Genomics, the newest branch of genetics, is the study of genome structure and function: massive genome-wide mapping, determination of primary nucleotide sequence for whole genomes, analysis of spatial relationships of various sequences or classes of sequence within and between chromosomes, genomic inventory by the sequence or gene class, and global analysis of gene expression. Genomics emphasizes genes over nontranscribed, nonregulatory sequences. A major challenge in genomics is the analysis of very large amounts of information.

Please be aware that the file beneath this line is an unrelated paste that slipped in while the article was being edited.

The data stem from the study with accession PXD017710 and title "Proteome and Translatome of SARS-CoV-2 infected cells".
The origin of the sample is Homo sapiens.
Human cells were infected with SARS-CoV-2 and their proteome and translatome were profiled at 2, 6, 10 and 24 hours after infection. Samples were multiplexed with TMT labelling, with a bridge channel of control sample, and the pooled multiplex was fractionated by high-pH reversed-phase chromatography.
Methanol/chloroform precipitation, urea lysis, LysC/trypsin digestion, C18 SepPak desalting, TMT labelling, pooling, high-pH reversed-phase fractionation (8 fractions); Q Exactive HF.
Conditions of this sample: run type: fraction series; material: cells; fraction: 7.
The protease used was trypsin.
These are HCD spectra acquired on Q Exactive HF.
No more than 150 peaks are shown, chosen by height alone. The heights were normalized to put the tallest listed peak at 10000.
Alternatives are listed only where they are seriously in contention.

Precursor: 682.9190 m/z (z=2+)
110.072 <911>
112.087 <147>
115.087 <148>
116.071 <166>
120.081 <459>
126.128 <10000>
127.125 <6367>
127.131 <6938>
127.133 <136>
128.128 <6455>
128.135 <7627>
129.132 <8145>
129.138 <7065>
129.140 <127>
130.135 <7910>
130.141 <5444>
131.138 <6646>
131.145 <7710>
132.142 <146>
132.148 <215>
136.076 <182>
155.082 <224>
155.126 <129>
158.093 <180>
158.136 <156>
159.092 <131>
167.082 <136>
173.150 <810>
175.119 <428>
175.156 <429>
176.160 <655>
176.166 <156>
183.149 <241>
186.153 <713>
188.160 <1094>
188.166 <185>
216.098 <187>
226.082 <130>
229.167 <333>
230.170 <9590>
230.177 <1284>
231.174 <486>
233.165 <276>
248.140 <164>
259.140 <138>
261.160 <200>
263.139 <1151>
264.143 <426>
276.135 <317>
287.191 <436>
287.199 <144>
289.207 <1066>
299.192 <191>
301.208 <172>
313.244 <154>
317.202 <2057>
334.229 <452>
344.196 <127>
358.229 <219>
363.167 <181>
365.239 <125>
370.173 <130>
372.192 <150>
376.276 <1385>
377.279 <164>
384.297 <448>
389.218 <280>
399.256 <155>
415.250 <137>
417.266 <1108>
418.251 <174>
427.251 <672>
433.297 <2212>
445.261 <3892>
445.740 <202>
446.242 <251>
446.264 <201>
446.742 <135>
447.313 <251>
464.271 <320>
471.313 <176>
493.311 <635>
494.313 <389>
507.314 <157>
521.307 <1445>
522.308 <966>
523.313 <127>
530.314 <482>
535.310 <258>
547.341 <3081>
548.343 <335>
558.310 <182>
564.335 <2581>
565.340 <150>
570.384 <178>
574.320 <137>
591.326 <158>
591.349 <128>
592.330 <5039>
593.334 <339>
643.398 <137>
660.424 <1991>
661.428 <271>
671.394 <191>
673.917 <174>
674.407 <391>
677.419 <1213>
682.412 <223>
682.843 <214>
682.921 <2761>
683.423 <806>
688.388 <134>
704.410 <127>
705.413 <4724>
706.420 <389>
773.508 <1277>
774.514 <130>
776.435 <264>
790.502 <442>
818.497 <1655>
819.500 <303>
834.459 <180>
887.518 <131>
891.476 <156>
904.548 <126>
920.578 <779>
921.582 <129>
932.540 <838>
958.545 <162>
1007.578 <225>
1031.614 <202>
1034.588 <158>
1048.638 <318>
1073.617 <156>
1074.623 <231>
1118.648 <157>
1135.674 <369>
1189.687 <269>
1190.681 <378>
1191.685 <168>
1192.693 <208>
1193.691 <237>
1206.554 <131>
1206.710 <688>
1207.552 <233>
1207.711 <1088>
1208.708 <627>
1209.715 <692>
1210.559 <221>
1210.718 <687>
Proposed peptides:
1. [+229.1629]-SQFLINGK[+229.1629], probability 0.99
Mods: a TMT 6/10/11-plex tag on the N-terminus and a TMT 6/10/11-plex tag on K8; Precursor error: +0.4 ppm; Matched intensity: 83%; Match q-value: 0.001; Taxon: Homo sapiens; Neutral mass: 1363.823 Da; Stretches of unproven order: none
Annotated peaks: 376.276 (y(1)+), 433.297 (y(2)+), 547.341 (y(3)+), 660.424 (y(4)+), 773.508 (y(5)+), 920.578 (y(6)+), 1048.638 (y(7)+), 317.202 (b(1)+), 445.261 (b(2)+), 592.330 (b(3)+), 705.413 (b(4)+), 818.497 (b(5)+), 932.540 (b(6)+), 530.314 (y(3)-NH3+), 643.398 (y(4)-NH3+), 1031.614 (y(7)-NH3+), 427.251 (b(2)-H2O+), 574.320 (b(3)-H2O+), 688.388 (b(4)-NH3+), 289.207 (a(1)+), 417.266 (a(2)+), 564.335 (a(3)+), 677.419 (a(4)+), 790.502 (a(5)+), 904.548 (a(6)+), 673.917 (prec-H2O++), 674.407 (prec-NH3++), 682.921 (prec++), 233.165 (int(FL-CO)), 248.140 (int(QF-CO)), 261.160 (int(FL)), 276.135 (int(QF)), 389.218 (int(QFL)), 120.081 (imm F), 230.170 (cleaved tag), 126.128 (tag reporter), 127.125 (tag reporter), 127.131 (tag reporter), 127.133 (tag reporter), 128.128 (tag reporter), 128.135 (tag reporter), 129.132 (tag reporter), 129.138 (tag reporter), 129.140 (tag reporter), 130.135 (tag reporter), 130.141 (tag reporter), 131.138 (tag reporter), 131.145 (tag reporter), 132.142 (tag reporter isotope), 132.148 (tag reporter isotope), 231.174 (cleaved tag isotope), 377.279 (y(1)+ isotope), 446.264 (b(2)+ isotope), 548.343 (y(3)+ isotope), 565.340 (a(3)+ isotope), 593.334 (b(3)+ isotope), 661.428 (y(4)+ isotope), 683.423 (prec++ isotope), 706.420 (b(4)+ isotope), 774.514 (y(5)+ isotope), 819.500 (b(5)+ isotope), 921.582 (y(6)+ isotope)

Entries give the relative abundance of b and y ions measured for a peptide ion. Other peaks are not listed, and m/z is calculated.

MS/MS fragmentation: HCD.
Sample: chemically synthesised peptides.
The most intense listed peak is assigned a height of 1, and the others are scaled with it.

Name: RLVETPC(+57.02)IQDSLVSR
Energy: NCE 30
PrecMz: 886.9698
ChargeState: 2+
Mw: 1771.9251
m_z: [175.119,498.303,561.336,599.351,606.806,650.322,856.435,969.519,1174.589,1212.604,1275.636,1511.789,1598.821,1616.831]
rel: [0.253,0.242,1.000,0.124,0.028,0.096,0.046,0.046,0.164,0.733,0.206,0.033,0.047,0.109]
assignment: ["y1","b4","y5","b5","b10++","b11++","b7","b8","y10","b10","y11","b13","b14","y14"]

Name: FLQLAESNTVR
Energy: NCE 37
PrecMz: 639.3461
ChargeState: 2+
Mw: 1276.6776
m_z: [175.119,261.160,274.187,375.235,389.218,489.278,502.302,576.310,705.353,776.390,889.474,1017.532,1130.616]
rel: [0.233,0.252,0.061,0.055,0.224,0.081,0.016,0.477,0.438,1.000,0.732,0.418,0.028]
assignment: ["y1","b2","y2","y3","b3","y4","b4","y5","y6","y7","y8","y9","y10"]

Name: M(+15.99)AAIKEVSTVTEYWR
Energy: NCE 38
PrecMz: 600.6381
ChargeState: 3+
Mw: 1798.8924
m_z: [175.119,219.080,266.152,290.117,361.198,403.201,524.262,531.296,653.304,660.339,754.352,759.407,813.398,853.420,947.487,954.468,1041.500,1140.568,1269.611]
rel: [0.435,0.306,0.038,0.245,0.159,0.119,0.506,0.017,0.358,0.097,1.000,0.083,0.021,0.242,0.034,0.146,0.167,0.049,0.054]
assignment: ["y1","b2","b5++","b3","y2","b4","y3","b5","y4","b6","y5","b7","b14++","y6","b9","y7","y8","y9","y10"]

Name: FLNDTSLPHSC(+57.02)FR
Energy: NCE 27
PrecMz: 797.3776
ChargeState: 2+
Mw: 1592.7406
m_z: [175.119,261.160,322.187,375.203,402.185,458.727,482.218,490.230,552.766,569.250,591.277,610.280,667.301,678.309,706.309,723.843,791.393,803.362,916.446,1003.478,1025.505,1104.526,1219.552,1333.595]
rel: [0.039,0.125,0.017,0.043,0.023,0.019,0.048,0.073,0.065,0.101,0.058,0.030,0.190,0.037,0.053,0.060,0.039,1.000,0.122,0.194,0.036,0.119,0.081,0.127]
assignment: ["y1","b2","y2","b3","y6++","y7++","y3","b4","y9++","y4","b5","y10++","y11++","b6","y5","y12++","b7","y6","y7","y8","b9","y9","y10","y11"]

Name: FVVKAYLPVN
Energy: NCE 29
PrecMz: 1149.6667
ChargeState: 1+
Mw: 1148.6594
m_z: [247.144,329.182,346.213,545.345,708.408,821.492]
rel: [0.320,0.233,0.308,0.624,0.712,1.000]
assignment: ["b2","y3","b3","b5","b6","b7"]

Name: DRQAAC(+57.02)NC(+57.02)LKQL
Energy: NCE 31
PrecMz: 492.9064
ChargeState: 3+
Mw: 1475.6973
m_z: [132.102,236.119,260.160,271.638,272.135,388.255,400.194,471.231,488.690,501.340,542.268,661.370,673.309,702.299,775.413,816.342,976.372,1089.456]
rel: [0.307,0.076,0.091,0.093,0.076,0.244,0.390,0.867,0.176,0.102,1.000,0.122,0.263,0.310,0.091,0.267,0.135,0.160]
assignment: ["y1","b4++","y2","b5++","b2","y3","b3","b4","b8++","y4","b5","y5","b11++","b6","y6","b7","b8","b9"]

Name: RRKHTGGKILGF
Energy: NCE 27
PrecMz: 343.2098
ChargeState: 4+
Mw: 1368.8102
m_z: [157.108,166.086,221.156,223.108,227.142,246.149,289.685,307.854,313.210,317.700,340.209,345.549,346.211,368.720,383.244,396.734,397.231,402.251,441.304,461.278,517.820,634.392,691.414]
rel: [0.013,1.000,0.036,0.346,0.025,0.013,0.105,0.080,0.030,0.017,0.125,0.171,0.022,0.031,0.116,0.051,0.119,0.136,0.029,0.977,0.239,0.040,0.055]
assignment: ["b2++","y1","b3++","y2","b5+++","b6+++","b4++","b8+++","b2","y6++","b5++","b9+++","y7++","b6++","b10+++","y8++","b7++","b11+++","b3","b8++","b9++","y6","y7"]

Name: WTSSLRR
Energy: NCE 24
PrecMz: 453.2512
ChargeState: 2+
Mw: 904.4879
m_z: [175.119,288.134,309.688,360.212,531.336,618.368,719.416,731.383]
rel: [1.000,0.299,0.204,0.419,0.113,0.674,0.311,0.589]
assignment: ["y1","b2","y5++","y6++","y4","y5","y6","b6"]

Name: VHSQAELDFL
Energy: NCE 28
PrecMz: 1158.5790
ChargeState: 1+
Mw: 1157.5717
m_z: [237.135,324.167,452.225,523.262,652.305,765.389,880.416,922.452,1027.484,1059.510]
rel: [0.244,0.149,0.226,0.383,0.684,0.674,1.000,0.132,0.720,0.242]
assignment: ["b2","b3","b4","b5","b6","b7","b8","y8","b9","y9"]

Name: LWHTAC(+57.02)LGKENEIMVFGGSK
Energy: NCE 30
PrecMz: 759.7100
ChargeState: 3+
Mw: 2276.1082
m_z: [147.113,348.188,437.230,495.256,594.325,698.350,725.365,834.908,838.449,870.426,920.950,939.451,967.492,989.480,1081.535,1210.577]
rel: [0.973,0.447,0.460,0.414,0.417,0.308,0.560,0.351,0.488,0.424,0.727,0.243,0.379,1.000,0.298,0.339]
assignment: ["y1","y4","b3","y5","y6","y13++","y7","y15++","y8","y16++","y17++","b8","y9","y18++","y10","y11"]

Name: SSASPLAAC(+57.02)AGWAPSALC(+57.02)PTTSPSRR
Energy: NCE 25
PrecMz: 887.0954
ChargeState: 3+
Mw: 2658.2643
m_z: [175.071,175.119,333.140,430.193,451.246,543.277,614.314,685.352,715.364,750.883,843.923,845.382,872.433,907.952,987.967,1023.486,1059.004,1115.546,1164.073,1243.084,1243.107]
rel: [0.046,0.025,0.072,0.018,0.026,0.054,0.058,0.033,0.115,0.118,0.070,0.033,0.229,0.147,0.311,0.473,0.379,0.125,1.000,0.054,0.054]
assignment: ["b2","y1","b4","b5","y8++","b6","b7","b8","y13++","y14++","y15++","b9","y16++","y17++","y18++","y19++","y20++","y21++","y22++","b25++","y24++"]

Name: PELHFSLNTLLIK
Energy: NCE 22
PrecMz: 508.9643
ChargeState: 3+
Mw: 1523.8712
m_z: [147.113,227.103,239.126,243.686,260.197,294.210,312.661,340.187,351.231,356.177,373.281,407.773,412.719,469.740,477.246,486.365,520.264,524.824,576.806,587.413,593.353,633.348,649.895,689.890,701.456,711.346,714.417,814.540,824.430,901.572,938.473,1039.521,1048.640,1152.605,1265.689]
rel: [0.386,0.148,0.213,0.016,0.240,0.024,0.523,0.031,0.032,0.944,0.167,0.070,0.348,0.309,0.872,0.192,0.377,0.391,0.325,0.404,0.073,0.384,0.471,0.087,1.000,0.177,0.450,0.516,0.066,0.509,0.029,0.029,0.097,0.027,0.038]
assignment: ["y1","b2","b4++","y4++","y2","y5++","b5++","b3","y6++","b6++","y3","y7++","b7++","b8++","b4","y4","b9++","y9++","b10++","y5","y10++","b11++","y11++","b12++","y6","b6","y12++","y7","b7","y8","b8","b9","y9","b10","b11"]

The first step in genomic analysis is construction of a fully representative, high-quality genomic library. A large, pure sample of the life form of interest is collected and treated physically to separate genomic DNA from other components of the life form. The DNA is extracted chemically, purified, and cleaved. The fragments are cloned in a suitable vector, commonly cosmid, bacteriophage P1, BAC, or YAC (Chapter 27). To ensure that the library contains overlapping clones that span the entire genome, the DNA is digested partially, and the cloned segments comprise a large random sample, typically an average of 10 to 30 copies per sequence. A set of overlapping, cloned, sequenced DNA segments is called a contig, because the sequence of the region spanned by the segments has no gaps (Figure 30.1). In genome sequencing, it is ideal to render each chromosome a contig – an array of fragments covering the chromosome's entire DNA molecule.